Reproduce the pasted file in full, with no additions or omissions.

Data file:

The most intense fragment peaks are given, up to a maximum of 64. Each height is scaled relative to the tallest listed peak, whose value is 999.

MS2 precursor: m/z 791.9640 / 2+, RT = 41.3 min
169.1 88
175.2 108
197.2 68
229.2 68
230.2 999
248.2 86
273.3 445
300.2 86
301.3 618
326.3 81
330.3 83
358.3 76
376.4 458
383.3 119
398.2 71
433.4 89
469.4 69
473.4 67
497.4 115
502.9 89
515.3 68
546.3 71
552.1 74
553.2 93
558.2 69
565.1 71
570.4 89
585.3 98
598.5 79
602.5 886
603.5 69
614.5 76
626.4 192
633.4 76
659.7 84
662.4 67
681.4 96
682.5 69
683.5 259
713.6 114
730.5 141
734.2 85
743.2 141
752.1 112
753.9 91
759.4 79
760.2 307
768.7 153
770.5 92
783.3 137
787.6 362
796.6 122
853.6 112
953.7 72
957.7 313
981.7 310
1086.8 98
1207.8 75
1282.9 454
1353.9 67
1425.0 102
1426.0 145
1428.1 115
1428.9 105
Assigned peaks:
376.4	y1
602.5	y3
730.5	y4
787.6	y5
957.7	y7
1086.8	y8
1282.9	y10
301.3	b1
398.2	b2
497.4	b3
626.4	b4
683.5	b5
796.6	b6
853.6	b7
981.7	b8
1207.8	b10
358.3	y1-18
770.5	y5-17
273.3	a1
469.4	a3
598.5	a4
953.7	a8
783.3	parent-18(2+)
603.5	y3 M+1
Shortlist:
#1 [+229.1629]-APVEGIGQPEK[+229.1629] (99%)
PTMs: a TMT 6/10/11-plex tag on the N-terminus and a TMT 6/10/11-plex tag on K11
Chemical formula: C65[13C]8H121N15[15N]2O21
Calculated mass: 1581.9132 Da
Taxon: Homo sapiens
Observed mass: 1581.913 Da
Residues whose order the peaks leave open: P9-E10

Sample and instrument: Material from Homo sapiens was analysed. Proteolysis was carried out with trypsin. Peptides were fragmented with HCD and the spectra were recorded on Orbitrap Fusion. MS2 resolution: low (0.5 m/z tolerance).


The most intense fragment peaks are given, up to a maximum of 64. Each height is scaled relative to the tallest listed peak, whose value is 999.

MS2 precursor: m/z 791.9640 / 2+, RT = 41.3 min
169.1 88
175.2 108
197.2 68
229.2 68
230.2 999
248.2 86
273.3 445
300.2 86
301.3 618
326.3 81
330.3 83
358.3 76
376.4 458
383.3 119
398.2 71
433.4 89
469.4 69
473.4 67
497.4 115
502.9 89
515.3 68
546.3 71
552.1 74
553.2 93
558.2 69
565.1 71
570.4 89
585.3 98
598.5 79
602.5 886
603.5 69
614.5 76
626.4 192
633.4 76
659.7 84
662.4 67
681.4 96
682.5 69
683.5 259
713.6 114
730.5 141
734.2 85
743.2 141
752.1 112
753.9 91
759.4 79
760.2 307
768.7 153
770.5 92
783.3 137
787.6 362
796.6 122
853.6 112
953.7 72
957.7 313
981.7 310
1086.8 98
1207.8 75
1282.9 454
1353.9 67
1425.0 102
1426.0 145
1428.1 115
1428.9 105
Assigned peaks:
376.4	y1
602.5	y3
730.5	y4
787.6	y5
957.7	y7
1086.8	y8
1282.9	y10
301.3	b1
398.2	b2
497.4	b3
626.4	b4
683.5	b5
796.6	b6
853.6	b7
981.7	b8
1207.8	b10
358.3	y1-18
770.5	y5-17
273.3	a1
469.4	a3
598.5	a4
953.7	a8
783.3	parent-18(2+)
603.5	y3 M+1
Shortlist:
#1 [+229.1629]-APVEGIGQPEK[+229.1629] (99%)
PTMs: a TMT 6/10/11-plex tag on the N-terminus and a TMT 6/10/11-plex tag on K11
Chemical formula: C65[13C]8H121N15[15N]2O21
Calculated mass: 1581.9132 Da
Taxon: Homo sapiens
Observed mass: 1581.913 Da
Residues whose order the peaks leave open: P9-E10

Sample and instrument: Material from Homo sapiens was analysed. Proteolysis was carried out with trypsin. Peptides were fragmented with HCD and the spectra were recorded on Orbitrap Fusion. MS2 resolution: low (0.5 m/z tolerance).